In Fair Verona


Verona was a Roman colony already in the I century B.C.; in 49 B.C., it became a Roman municipium.

In the XII century it established itself as an autonomous municipality (Comune) and the aspect of the city began to change with the construction of new civil and religious buildings.

In the second half of the XIII century the Scaligeri Seignory established itself and dominated the city until 1387. After a short period under the Visconti and the Carraresi, in 1405 Verona spontaneously surrendered itself to the Republic of Venice, which dominated the city until the invasion by the Napoleonic troops in 1796.

In 1801 Verona was divided into two sectors, as the river Adige represented the boundary of the Cisalpine Republic: the territories on the west side of the river were under French dominion while the ones on the east side of the river were under Austrian dominion. In 1805 the entire city passed under Napoleonic rule until 1814, when it was definitely annexed to the Austrian Empire. In the first half of the XIX century it had an important administrative and military role and became part of the Italian Kingdom in 1866.


Short Itinerary

The Arena (I century A.D.) is the symbol of the city and the starting point of our itinerary. Located in the beautiful Piazza Bra, it evokes antique atmospheres and fascinates tourists during the opera season. Along the western side of the square, the communal walls can be admired, as well as the impressive Palazzo della Gran Guardia. On the southern side there is the Neoclassical Palazzo Barbieri, while on the northern side there is the famous Liston, the spot par excellence for the Veronese evening stroll.

At the end of the Liston there is via Mazzini, the most frequented and elegant street of the city, which ends at Via Cappello, where, at number 23, can be found the House of Juliet and the famous balcony.

The nearby Piazza delle Erbe (Market’s square), the ancient Roman forum, is surrounded on the right by the Torre dei Lamberti and the frescoed Case Mazzanti, and on the left by the tall houses of the Ghetto and the crenellated Domus Mercatorum. In the background are the Torre del Gardello and the baroque Palazzo Maffei.

Closeby is the Piazza dei Signori, dominated by the statue of Dante, where, starting from the right side, you can see the Palazzo del Comune or della Ragione and the cortile del Mercato Vecchio with the Scala della Ragione. Then the Palazzo del Capitano and the Palazzo del Governo, current seat of the Provincial Administration and of the Prefettura. The latter palace is characterized by the Loggia del Consiglio, or Loggia of Fra’Giocondo. In the background can be seen the Domus Nova.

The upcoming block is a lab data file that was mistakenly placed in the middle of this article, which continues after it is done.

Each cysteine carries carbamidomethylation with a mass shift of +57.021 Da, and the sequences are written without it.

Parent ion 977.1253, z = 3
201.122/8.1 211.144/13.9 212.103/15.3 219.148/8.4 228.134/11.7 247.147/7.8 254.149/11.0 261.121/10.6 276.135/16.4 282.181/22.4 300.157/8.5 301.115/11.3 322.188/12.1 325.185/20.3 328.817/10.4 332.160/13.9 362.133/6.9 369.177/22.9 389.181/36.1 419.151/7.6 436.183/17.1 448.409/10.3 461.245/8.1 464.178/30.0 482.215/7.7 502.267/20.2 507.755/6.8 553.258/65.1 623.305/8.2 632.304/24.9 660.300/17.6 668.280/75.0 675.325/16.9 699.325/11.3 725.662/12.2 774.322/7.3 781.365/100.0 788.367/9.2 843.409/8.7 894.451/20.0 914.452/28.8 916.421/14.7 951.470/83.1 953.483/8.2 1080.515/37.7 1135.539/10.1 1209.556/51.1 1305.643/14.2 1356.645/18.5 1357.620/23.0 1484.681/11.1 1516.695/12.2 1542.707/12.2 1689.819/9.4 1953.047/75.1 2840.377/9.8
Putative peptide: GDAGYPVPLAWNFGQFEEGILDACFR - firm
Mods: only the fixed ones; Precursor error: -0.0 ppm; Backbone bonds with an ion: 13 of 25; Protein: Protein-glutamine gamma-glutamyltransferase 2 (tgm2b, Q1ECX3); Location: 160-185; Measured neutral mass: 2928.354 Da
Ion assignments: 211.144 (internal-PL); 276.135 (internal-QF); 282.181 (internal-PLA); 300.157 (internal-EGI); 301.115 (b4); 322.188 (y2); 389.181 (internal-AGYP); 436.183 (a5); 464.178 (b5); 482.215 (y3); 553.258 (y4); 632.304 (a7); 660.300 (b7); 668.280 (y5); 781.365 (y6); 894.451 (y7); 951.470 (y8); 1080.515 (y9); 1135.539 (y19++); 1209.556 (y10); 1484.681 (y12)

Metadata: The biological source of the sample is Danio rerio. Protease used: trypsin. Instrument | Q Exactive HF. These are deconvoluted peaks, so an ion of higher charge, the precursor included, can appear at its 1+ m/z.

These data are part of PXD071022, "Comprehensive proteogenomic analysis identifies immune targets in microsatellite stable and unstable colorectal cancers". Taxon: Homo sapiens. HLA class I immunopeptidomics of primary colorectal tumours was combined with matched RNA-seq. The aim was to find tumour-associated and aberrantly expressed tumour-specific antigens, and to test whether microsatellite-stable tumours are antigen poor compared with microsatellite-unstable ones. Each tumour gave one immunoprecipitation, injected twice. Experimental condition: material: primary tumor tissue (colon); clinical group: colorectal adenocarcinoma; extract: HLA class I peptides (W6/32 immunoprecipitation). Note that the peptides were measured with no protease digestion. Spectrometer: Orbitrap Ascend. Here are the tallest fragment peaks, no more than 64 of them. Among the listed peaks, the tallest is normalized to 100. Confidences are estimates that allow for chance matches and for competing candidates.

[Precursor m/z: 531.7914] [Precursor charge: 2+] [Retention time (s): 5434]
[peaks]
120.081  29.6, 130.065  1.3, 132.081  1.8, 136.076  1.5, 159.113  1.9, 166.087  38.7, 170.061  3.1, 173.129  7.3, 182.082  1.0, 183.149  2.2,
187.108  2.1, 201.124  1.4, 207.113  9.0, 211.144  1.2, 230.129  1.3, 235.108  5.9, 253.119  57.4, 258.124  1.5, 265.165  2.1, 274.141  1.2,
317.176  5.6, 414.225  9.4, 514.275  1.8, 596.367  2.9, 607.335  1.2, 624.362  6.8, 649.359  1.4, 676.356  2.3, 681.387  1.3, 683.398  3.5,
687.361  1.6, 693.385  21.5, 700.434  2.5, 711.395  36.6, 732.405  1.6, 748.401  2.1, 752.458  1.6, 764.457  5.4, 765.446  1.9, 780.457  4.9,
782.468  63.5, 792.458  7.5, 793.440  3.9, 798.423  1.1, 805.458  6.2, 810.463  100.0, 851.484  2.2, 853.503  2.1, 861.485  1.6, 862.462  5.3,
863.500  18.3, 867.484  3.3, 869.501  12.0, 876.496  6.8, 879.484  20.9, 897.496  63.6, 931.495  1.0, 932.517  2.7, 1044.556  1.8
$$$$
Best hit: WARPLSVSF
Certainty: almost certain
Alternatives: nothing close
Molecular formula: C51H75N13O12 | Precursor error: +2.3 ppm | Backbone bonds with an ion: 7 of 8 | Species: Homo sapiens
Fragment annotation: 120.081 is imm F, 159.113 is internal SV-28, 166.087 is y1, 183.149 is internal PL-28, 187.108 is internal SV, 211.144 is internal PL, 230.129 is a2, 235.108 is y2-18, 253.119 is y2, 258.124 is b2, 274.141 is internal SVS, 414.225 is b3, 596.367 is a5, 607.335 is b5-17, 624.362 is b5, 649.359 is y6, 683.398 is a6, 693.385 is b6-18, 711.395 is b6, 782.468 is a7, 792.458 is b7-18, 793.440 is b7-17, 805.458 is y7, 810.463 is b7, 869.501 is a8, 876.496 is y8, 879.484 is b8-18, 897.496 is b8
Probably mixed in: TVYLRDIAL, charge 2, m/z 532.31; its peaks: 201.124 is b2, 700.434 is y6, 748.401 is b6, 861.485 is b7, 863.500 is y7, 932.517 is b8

Beyond the Palazzo del Capitano, you can see the Arche Scaligere, the monumental Tombs of the Lords of Verona in the churchyard of S. Maria Antica. Nearby is Via Sottoriva, one of the most characteristic streets of the city, at the end of which you can admire the Church of Santa Anastasia, a splendid example of Italian gothic, which hosts the famous fresco by Pisanello “S.Giorgio e la Principessa”.

We have now reached the river Adige where you can see the Roman Ponte Pietra beyond which there is the historical Teatro Romano (both dating from the I century B.C.). The nearby Cathedral, built between the VIII-IX century A.D. and rebuilt in Romanesque style after the 1117 earthquake, hosts a precious triptych altarpiece by Titian, l’Assunta.

Going back towards Piazza Erbe you soon reach the ancient Porta Borsari (I sec A.D), which closes the homonymous road, Corso Porta Borsari. The nearby Corso Cavour leads you to the Arco dei Gavi and the impressive Castelvecchio, important residence of the Scaligeri family, built from 1354, and current seat of a museum.

The itinerary ends with the nearby basilica of S. Zeno, splendid example of Romanesque style, founded between the VIII and IX century in an area which had been a necropolis site in the Roman period. The façade in tuff stone presents at its centre a big rose window called Wheel of Fortune and has a precious portal decorated with bronze panels.  Inside, besides the crypt, you can admire a masterpiece of Renaissance painting, the “triptych altarpiece of Andrea Mantegna”, representing the Virgin Mary with Child and Saints.




  • Tema itinerario: Your time travel
  • Starting point: Verona
  • Arrival point: Verona
  • Route duration: about 2 h excluding visits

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